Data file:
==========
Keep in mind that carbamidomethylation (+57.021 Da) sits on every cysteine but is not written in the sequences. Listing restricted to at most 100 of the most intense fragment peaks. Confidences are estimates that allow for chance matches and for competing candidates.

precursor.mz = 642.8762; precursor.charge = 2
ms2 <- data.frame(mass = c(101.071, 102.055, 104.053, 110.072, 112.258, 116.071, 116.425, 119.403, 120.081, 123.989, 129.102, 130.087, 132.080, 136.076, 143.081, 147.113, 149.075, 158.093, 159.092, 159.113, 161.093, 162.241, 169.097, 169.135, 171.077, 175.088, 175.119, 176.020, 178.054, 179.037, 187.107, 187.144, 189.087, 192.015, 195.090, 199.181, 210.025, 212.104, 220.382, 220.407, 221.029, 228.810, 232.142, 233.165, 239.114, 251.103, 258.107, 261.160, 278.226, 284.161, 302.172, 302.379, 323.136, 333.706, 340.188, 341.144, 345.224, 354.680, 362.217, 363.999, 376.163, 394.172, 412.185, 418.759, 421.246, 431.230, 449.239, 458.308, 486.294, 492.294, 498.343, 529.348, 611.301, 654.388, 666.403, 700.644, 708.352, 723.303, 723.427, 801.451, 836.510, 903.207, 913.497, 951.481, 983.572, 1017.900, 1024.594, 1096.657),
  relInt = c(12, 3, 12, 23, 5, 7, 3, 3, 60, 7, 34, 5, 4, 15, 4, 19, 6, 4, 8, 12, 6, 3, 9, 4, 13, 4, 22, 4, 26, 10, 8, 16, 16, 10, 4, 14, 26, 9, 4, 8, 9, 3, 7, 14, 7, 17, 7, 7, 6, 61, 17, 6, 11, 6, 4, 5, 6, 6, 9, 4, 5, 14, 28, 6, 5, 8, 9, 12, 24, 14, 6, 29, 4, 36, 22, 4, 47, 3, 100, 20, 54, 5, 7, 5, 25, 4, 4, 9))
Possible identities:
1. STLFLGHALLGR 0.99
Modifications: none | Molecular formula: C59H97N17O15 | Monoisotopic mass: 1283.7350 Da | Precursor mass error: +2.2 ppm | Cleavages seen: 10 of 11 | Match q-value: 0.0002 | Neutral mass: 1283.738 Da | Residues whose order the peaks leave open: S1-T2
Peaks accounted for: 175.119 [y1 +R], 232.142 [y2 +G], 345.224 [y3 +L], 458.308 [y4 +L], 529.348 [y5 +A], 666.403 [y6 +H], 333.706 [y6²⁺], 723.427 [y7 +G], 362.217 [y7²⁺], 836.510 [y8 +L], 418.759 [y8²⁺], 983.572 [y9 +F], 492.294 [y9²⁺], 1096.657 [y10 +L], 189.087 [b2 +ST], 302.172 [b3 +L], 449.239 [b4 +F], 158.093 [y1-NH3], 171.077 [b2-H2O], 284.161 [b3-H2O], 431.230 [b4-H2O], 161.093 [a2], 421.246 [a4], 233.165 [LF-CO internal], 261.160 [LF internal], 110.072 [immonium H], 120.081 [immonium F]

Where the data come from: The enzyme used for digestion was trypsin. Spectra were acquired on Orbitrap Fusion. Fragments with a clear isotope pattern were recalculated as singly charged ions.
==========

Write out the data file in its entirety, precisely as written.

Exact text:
Keep in mind that carbamidomethylation (+57.021 Da) sits on every cysteine but is not written in the sequences. Listing restricted to at most 100 of the most intense fragment peaks. Confidences are estimates that allow for chance matches and for competing candidates.

precursor.mz = 642.8762; precursor.charge = 2
ms2 <- data.frame(mass = c(101.071, 102.055, 104.053, 110.072, 112.258, 116.071, 116.425, 119.403, 120.081, 123.989, 129.102, 130.087, 132.080, 136.076, 143.081, 147.113, 149.075, 158.093, 159.092, 159.113, 161.093, 162.241, 169.097, 169.135, 171.077, 175.088, 175.119, 176.020, 178.054, 179.037, 187.107, 187.144, 189.087, 192.015, 195.090, 199.181, 210.025, 212.104, 220.382, 220.407, 221.029, 228.810, 232.142, 233.165, 239.114, 251.103, 258.107, 261.160, 278.226, 284.161, 302.172, 302.379, 323.136, 333.706, 340.188, 341.144, 345.224, 354.680, 362.217, 363.999, 376.163, 394.172, 412.185, 418.759, 421.246, 431.230, 449.239, 458.308, 486.294, 492.294, 498.343, 529.348, 611.301, 654.388, 666.403, 700.644, 708.352, 723.303, 723.427, 801.451, 836.510, 903.207, 913.497, 951.481, 983.572, 1017.900, 1024.594, 1096.657),
  relInt = c(12, 3, 12, 23, 5, 7, 3, 3, 60, 7, 34, 5, 4, 15, 4, 19, 6, 4, 8, 12, 6, 3, 9, 4, 13, 4, 22, 4, 26, 10, 8, 16, 16, 10, 4, 14, 26, 9, 4, 8, 9, 3, 7, 14, 7, 17, 7, 7, 6, 61, 17, 6, 11, 6, 4, 5, 6, 6, 9, 4, 5, 14, 28, 6, 5, 8, 9, 12, 24, 14, 6, 29, 4, 36, 22, 4, 47, 3, 100, 20, 54, 5, 7, 5, 25, 4, 4, 9))
Possible identities:
1. STLFLGHALLGR 0.99
Modifications: none | Molecular formula: C59H97N17O15 | Monoisotopic mass: 1283.7350 Da | Precursor mass error: +2.2 ppm | Cleavages seen: 10 of 11 | Match q-value: 0.0002 | Neutral mass: 1283.738 Da | Residues whose order the peaks leave open: S1-T2
Peaks accounted for: 175.119 [y1 +R], 232.142 [y2 +G], 345.224 [y3 +L], 458.308 [y4 +L], 529.348 [y5 +A], 666.403 [y6 +H], 333.706 [y6²⁺], 723.427 [y7 +G], 362.217 [y7²⁺], 836.510 [y8 +L], 418.759 [y8²⁺], 983.572 [y9 +F], 492.294 [y9²⁺], 1096.657 [y10 +L], 189.087 [b2 +ST], 302.172 [b3 +L], 449.239 [b4 +F], 158.093 [y1-NH3], 171.077 [b2-H2O], 284.161 [b3-H2O], 431.230 [b4-H2O], 161.093 [a2], 421.246 [a4], 233.165 [LF-CO internal], 261.160 [LF internal], 110.072 [immonium H], 120.081 [immonium F]

Where the data come from: The enzyme used for digestion was trypsin. Spectra were acquired on Orbitrap Fusion. Fragments with a clear isotope pattern were recalculated as singly charged ions.